Why Are American Houses So Big?
Over at the 100K House Blog, Nic Darling starts a discussion about the problems of marketing small houses, and the problem of "educating" buyers. He writes that buyers follow a series of steps:
- Step 1 -Price
- Step 2 - Location
- Step 3 - Square Footage
- Step 4 - Beds and Baths
I used to share the concern, believing that there was an American obsession with price per square foot, the question of how we switch a mindset from price to value. I concluded that I was asking the wrong question and misunderstanding the problem.
Levittown: Cheap housing on cheap land
Each step down this path eliminates homes that don't match the determined criteria regardless of their potential other benefits. This is particularly problematic in the square footage category where a well designed smaller home can be eliminated before it even makes its case. Unlike price and location, which have outside factors (proximity to work, budget, etc.), square footage is almost solely a design concern, and a well designed, energy efficient 1400sf could be just as attractive as a 2000sf one. Unfortunately, the person looking for a 2000sf home is unlikely to ever see the smaller house.
This is true. But I think Nic misses the root of the problem: American builders have been hugely successful in building cheap houses on cheap land. When you build with carpet, drywall and vinyl windows, extra square footage is incrementally almost free. When land is cheap, the footprint isn't a problem. When heating costs and cooling costs are low, (and natural gas is going cheap these days) operating costs are barely a consideration.
It is a structural problem with our understanding of home value. The MLS itself makes it difficult to search on any criteria that consider efficiency, sustainability or design. Appraisers have to have their arms firmly twisted to take performance into consideration. Banks claim to offer energy efficient mortgages, but I'm not sure I've ever heard of anyone getting one. Size is still firmly in charge of the housing market.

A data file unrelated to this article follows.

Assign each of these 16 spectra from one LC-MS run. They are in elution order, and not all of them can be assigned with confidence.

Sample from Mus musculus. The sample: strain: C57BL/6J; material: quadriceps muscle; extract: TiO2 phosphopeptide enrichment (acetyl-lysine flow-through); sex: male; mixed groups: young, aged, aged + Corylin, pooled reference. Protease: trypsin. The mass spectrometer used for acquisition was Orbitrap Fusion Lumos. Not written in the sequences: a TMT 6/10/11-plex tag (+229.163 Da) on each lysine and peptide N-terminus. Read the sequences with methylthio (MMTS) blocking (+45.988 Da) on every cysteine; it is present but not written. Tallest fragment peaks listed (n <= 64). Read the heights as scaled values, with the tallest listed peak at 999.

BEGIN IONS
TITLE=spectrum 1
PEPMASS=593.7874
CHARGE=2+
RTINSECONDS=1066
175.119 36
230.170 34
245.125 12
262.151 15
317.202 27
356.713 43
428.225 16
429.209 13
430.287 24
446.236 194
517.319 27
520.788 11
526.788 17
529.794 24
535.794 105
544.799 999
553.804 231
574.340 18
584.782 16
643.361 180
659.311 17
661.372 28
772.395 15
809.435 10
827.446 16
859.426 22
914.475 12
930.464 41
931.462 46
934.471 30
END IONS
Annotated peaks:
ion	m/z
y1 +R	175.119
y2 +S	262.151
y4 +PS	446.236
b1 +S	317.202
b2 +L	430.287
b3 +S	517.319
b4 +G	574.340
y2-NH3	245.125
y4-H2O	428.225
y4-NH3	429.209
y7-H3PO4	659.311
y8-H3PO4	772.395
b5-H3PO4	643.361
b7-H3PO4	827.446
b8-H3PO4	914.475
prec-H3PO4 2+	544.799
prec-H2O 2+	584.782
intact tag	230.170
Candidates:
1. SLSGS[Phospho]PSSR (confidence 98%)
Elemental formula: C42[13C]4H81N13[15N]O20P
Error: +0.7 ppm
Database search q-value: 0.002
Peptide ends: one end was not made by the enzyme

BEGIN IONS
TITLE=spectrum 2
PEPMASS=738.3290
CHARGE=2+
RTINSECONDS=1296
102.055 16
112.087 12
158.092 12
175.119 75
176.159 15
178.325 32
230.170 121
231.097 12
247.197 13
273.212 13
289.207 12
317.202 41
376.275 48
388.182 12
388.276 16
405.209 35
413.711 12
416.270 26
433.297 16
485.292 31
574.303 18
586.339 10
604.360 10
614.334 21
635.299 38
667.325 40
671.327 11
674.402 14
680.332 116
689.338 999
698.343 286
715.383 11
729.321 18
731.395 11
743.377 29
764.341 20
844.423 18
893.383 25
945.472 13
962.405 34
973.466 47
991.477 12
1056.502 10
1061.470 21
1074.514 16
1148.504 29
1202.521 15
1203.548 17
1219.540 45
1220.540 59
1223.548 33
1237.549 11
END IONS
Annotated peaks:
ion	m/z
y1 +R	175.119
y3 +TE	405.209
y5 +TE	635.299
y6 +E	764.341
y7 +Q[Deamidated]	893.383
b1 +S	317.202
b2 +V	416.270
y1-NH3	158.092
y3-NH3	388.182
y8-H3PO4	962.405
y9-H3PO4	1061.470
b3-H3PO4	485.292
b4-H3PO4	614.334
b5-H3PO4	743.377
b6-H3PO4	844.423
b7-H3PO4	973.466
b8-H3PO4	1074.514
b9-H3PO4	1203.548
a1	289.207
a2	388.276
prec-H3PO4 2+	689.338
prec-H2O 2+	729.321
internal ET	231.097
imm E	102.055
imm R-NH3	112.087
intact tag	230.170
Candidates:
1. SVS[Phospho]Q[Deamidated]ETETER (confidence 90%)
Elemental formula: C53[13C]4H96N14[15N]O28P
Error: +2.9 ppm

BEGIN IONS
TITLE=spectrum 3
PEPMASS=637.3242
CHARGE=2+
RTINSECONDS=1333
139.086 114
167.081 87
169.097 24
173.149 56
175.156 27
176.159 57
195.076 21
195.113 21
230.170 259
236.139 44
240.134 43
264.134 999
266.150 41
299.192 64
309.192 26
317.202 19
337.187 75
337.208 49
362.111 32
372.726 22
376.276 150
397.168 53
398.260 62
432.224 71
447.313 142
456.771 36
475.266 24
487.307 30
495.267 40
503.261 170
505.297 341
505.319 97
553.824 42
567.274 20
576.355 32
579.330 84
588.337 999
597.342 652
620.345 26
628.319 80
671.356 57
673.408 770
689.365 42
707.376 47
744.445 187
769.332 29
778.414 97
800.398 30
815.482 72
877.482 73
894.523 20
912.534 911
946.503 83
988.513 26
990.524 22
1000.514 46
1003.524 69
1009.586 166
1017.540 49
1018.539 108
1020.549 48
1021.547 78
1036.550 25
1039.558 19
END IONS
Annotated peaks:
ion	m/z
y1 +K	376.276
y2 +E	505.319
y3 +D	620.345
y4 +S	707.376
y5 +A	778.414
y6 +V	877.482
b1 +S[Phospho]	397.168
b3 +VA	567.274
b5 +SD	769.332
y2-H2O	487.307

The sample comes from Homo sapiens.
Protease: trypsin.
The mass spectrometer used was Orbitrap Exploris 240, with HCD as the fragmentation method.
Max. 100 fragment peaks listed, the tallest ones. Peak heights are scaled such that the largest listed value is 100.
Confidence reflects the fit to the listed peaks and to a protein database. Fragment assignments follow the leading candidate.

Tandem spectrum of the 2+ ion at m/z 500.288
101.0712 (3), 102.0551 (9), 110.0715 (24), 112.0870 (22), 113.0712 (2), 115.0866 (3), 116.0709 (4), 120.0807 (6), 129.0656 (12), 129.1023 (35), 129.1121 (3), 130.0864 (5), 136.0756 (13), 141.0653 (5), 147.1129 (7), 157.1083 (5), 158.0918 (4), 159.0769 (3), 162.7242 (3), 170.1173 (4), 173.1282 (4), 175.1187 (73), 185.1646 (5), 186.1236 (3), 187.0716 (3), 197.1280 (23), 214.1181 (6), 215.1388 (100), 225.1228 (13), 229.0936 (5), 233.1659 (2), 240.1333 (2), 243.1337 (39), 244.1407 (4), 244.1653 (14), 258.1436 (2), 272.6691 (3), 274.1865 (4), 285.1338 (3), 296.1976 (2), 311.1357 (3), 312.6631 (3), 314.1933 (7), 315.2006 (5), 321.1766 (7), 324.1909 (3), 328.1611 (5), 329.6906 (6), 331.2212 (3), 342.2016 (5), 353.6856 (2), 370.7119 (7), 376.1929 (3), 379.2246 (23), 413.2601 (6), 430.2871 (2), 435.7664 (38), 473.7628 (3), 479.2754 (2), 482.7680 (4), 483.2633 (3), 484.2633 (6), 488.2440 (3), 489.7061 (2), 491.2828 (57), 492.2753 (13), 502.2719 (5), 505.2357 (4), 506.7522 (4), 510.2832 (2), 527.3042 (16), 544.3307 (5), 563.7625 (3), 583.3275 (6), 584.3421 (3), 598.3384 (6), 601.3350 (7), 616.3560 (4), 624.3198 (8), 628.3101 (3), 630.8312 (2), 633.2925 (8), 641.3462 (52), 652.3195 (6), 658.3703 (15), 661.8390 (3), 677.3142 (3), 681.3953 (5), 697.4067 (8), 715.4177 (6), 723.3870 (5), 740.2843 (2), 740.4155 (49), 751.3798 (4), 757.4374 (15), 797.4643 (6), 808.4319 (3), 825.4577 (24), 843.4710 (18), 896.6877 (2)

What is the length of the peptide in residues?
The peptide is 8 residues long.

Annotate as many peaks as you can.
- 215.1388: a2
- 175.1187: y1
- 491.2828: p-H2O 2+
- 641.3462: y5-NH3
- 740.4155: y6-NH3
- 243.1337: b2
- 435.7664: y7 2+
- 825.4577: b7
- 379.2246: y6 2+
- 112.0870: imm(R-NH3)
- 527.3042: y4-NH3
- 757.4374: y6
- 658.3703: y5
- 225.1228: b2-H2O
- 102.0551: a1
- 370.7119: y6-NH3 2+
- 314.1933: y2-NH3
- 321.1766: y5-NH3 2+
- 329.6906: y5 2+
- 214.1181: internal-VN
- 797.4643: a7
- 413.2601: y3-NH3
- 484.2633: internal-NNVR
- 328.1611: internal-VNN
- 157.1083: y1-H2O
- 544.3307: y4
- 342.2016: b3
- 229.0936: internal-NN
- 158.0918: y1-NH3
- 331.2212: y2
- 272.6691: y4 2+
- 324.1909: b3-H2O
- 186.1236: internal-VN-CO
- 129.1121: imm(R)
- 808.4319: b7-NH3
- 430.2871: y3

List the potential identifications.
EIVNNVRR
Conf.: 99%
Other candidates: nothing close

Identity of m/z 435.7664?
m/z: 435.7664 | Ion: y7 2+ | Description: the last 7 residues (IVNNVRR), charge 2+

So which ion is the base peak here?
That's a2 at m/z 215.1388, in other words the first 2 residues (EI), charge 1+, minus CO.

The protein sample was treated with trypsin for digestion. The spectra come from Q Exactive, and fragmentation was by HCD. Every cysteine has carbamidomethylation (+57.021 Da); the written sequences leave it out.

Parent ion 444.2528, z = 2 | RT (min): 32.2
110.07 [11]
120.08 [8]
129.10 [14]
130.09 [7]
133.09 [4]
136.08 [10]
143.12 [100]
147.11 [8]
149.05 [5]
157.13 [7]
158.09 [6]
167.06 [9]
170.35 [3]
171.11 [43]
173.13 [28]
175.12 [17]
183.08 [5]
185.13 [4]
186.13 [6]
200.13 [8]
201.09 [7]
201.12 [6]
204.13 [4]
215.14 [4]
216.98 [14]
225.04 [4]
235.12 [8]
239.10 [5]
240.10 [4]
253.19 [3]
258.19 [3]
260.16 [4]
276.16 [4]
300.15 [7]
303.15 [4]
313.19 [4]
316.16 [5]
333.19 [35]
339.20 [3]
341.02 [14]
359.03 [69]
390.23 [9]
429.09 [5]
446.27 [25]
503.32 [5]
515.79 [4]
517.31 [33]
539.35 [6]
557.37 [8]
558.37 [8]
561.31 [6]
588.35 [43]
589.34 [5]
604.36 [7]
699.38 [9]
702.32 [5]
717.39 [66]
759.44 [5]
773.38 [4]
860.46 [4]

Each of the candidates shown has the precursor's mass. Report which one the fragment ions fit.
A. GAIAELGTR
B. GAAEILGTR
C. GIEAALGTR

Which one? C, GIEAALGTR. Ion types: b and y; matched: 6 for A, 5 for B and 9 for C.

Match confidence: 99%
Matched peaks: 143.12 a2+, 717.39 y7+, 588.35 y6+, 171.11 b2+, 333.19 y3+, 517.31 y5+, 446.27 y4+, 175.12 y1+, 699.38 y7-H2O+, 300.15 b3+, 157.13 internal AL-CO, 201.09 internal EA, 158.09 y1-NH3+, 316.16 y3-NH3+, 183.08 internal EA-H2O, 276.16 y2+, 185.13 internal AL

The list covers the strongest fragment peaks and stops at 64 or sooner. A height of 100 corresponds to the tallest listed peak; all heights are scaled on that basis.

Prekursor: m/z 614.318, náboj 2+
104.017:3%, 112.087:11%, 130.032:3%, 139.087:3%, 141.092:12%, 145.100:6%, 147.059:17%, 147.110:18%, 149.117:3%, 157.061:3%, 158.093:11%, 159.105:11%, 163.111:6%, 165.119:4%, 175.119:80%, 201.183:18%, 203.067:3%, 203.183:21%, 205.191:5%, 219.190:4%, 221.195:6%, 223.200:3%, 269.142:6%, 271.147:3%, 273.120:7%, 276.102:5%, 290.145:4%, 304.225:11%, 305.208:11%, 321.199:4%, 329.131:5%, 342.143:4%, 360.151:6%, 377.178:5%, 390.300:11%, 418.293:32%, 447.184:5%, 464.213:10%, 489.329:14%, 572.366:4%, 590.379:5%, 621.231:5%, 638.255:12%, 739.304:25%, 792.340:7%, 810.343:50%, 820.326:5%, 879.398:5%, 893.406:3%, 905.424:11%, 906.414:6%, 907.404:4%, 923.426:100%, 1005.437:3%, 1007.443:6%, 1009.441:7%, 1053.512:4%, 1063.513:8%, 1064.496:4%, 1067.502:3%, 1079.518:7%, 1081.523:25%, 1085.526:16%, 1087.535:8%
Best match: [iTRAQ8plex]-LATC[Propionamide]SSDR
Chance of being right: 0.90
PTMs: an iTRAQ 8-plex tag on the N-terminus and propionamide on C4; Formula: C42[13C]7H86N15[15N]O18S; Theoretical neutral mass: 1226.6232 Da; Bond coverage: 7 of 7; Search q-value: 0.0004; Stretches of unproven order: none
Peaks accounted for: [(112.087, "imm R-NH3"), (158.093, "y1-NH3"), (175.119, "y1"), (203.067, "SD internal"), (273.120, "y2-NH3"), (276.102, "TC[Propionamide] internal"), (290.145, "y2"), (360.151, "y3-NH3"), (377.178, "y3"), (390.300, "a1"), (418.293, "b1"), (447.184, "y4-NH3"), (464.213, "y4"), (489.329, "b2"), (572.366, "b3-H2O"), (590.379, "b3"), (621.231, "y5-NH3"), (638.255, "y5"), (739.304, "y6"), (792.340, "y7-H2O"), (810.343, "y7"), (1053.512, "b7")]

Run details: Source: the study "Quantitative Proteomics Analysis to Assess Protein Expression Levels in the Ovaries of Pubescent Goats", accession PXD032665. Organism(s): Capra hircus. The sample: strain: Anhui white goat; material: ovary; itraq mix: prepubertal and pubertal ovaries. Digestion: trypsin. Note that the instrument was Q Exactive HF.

I do not think you can blame real estate agents or the mortgage brokers, they are just symptoms of the problem, which is that there is simply no economic incentive to build or buy a smaller house in most of North America.
When I was starting in the development business I interviewed a very successful Toronto developer who was building incredibly tiny stacked townhouses. He told me his formula:
1) determine the median income of the buying population;
2) calculate how big a mortgage they can carry;
3) subtract land and soft costs;
4) divide balance by construction cost per square foot.
That is how big or small he built, period. In times of low mortgage rates or land prices, the units were bigger; in boom times and high rates he built smaller. And I mean small; you could barely furnish the things.
We don't need to educate our house purchasers in the benefits of energy efficient construction; we need to properly price energy to create an incentive to conserve. Nor do we have to teach them to live in smaller spaces; we need to make our cities and towns desirable places to live again. That creates demand, which raises prices, which shrinks unit size.
Nobody questions the fact that you live with less space in New York, San Francisco or Paris, it is just life, not education or marketing.
More on Urban Life and House Size:
New Study Says Young People Want Apartments, Not Houses; iPhones, Not Cars
When it Comes to Green Building, Does Size Matter?
Big Steps in Building: Change our Building Codes from Relative to Absolute
How Should We Really Measure Green Building?
Why Can't We Build an Affordable House?